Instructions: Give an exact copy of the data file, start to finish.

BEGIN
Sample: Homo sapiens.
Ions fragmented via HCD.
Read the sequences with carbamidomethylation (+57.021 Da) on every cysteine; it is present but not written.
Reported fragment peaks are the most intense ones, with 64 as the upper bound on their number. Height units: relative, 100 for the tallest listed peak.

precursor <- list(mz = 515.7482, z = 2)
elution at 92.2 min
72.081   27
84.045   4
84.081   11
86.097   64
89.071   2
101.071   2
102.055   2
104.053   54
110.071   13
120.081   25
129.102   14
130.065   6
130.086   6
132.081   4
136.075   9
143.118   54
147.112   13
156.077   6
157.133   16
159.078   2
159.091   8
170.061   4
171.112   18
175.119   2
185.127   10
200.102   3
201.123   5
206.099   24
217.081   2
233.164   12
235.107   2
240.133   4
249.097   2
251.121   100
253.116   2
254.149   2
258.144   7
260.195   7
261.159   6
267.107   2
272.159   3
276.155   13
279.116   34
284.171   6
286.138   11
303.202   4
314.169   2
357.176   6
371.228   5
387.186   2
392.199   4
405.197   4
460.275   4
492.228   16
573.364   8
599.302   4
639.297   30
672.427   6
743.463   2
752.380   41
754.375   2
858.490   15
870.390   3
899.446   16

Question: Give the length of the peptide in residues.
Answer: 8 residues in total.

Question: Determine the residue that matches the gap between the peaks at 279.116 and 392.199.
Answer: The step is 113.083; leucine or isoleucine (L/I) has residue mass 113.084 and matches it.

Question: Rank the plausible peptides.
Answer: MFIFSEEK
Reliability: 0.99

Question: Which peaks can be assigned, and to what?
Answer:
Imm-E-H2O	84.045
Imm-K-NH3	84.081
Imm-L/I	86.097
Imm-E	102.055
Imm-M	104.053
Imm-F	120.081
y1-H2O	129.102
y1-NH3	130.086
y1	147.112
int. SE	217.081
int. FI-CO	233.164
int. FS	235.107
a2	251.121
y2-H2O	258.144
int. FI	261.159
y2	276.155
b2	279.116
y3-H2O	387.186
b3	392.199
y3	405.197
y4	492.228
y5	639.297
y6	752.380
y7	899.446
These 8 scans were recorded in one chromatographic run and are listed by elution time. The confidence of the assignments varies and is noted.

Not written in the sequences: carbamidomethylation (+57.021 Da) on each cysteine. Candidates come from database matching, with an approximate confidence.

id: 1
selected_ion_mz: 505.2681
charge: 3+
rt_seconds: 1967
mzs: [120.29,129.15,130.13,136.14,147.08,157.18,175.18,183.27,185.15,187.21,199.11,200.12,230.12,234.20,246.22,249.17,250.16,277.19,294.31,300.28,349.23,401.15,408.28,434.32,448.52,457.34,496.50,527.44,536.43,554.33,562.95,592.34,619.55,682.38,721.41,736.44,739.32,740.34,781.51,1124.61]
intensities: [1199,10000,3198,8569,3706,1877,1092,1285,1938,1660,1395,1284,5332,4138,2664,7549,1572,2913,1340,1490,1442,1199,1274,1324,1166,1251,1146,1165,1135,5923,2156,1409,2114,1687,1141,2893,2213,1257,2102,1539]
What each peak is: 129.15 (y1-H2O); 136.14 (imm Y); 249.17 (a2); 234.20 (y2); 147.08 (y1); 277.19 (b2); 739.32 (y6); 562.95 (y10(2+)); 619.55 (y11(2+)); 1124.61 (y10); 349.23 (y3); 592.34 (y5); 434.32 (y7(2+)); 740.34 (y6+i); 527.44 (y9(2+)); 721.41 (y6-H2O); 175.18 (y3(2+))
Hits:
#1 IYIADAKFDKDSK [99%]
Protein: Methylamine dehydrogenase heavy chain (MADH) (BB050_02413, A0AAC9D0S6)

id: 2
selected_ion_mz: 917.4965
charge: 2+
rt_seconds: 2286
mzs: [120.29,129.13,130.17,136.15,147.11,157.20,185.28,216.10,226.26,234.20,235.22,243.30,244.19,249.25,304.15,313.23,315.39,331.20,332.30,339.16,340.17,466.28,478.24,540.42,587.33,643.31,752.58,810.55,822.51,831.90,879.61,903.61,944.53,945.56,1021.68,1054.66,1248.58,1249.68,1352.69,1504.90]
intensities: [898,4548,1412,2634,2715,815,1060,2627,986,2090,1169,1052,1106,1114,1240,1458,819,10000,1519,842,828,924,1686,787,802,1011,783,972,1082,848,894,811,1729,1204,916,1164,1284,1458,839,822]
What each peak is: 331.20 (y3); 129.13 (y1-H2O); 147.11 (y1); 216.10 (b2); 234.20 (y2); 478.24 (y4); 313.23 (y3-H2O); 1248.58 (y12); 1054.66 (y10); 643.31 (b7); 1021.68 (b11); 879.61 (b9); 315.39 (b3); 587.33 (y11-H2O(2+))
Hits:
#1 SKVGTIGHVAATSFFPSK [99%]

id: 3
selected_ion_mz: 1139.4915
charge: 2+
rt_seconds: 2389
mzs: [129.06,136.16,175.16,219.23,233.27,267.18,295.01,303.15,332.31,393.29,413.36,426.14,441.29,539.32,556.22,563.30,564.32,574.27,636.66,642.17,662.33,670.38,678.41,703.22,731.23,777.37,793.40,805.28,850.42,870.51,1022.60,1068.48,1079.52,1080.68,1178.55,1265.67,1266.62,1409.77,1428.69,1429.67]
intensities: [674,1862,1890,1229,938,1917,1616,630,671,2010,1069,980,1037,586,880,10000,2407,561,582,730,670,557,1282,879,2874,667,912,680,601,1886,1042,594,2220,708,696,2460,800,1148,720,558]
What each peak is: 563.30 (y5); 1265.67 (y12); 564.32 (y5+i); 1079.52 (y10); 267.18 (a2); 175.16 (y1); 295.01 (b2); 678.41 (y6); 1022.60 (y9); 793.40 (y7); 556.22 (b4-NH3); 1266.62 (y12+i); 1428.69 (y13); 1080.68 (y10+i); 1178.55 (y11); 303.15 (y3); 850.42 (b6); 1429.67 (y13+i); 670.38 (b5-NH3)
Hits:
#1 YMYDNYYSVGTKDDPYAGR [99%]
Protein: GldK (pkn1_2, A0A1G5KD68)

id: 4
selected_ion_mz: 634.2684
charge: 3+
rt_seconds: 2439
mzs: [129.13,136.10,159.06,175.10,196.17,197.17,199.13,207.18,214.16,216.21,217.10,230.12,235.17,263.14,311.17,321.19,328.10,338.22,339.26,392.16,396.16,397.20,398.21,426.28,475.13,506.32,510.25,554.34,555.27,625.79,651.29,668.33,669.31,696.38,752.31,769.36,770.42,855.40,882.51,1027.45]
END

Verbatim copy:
Sample: Homo sapiens.
Ions fragmented via HCD.
Read the sequences with carbamidomethylation (+57.021 Da) on every cysteine; it is present but not written.
Reported fragment peaks are the most intense ones, with 64 as the upper bound on their number. Height units: relative, 100 for the tallest listed peak.

precursor <- list(mz = 515.7482, z = 2)
elution at 92.2 min
72.081   27
84.045   4
84.081   11
86.097   64
89.071   2
101.071   2
102.055   2
104.053   54
110.071   13
120.081   25
129.102   14
130.065   6
130.086   6
132.081   4
136.075   9
143.118   54
147.112   13
156.077   6
157.133   16
159.078   2
159.091   8
170.061   4
171.112   18
175.119   2
185.127   10
200.102   3
201.123   5
206.099   24
217.081   2
233.164   12
235.107   2
240.133   4
249.097   2
251.121   100
253.116   2
254.149   2
258.144   7
260.195   7
261.159   6
267.107   2
272.159   3
276.155   13
279.116   34
284.171   6
286.138   11
303.202   4
314.169   2
357.176   6
371.228   5
387.186   2
392.199   4
405.197   4
460.275   4
492.228   16
573.364   8
599.302   4
639.297   30
672.427   6
743.463   2
752.380   41
754.375   2
858.490   15
870.390   3
899.446   16

Question: Give the length of the peptide in residues.
Answer: 8 residues in total.

Question: Determine the residue that matches the gap between the peaks at 279.116 and 392.199.
Answer: The step is 113.083; leucine or isoleucine (L/I) has residue mass 113.084 and matches it.

Question: Rank the plausible peptides.
Answer: MFIFSEEK
Reliability: 0.99

Question: Which peaks can be assigned, and to what?
Answer:
Imm-E-H2O	84.045
Imm-K-NH3	84.081
Imm-L/I	86.097
Imm-E	102.055
Imm-M	104.053
Imm-F	120.081
y1-H2O	129.102
y1-NH3	130.086
y1	147.112
int. SE	217.081
int. FI-CO	233.164
int. FS	235.107
a2	251.121
y2-H2O	258.144
int. FI	261.159
y2	276.155
b2	279.116
y3-H2O	387.186
b3	392.199
y3	405.197
y4	492.228
y5	639.297
y6	752.380
y7	899.446
These 8 scans were recorded in one chromatographic run and are listed by elution time. The confidence of the assignments varies and is noted.

Not written in the sequences: carbamidomethylation (+57.021 Da) on each cysteine. Candidates come from database matching, with an approximate confidence.

id: 1
selected_ion_mz: 505.2681
charge: 3+
rt_seconds: 1967
mzs: [120.29,129.15,130.13,136.14,147.08,157.18,175.18,183.27,185.15,187.21,199.11,200.12,230.12,234.20,246.22,249.17,250.16,277.19,294.31,300.28,349.23,401.15,408.28,434.32,448.52,457.34,496.50,527.44,536.43,554.33,562.95,592.34,619.55,682.38,721.41,736.44,739.32,740.34,781.51,1124.61]
intensities: [1199,10000,3198,8569,3706,1877,1092,1285,1938,1660,1395,1284,5332,4138,2664,7549,1572,2913,1340,1490,1442,1199,1274,1324,1166,1251,1146,1165,1135,5923,2156,1409,2114,1687,1141,2893,2213,1257,2102,1539]
What each peak is: 129.15 (y1-H2O); 136.14 (imm Y); 249.17 (a2); 234.20 (y2); 147.08 (y1); 277.19 (b2); 739.32 (y6); 562.95 (y10(2+)); 619.55 (y11(2+)); 1124.61 (y10); 349.23 (y3); 592.34 (y5); 434.32 (y7(2+)); 740.34 (y6+i); 527.44 (y9(2+)); 721.41 (y6-H2O); 175.18 (y3(2+))
Hits:
#1 IYIADAKFDKDSK [99%]
Protein: Methylamine dehydrogenase heavy chain (MADH) (BB050_02413, A0AAC9D0S6)

id: 2
selected_ion_mz: 917.4965
charge: 2+
rt_seconds: 2286
mzs: [120.29,129.13,130.17,136.15,147.11,157.20,185.28,216.10,226.26,234.20,235.22,243.30,244.19,249.25,304.15,313.23,315.39,331.20,332.30,339.16,340.17,466.28,478.24,540.42,587.33,643.31,752.58,810.55,822.51,831.90,879.61,903.61,944.53,945.56,1021.68,1054.66,1248.58,1249.68,1352.69,1504.90]
intensities: [898,4548,1412,2634,2715,815,1060,2627,986,2090,1169,1052,1106,1114,1240,1458,819,10000,1519,842,828,924,1686,787,802,1011,783,972,1082,848,894,811,1729,1204,916,1164,1284,1458,839,822]
What each peak is: 331.20 (y3); 129.13 (y1-H2O); 147.11 (y1); 216.10 (b2); 234.20 (y2); 478.24 (y4); 313.23 (y3-H2O); 1248.58 (y12); 1054.66 (y10); 643.31 (b7); 1021.68 (b11); 879.61 (b9); 315.39 (b3); 587.33 (y11-H2O(2+))
Hits:
#1 SKVGTIGHVAATSFFPSK [99%]

id: 3
selected_ion_mz: 1139.4915
charge: 2+
rt_seconds: 2389
mzs: [129.06,136.16,175.16,219.23,233.27,267.18,295.01,303.15,332.31,393.29,413.36,426.14,441.29,539.32,556.22,563.30,564.32,574.27,636.66,642.17,662.33,670.38,678.41,703.22,731.23,777.37,793.40,805.28,850.42,870.51,1022.60,1068.48,1079.52,1080.68,1178.55,1265.67,1266.62,1409.77,1428.69,1429.67]
intensities: [674,1862,1890,1229,938,1917,1616,630,671,2010,1069,980,1037,586,880,10000,2407,561,582,730,670,557,1282,879,2874,667,912,680,601,1886,1042,594,2220,708,696,2460,800,1148,720,558]
What each peak is: 563.30 (y5); 1265.67 (y12); 564.32 (y5+i); 1079.52 (y10); 267.18 (a2); 175.16 (y1); 295.01 (b2); 678.41 (y6); 1022.60 (y9); 793.40 (y7); 556.22 (b4-NH3); 1266.62 (y12+i); 1428.69 (y13); 1080.68 (y10+i); 1178.55 (y11); 303.15 (y3); 850.42 (b6); 1429.67 (y13+i); 670.38 (b5-NH3)
Hits:
#1 YMYDNYYSVGTKDDPYAGR [99%]
Protein: GldK (pkn1_2, A0A1G5KD68)

id: 4
selected_ion_mz: 634.2684
charge: 3+
rt_seconds: 2439
mzs: [129.13,136.10,159.06,175.10,196.17,197.17,199.13,207.18,214.16,216.21,217.10,230.12,235.17,263.14,311.17,321.19,328.10,338.22,339.26,392.16,396.16,397.20,398.21,426.28,475.13,506.32,510.25,554.34,555.27,625.79,651.29,668.33,669.31,696.38,752.31,769.36,770.42,855.40,882.51,1027.45]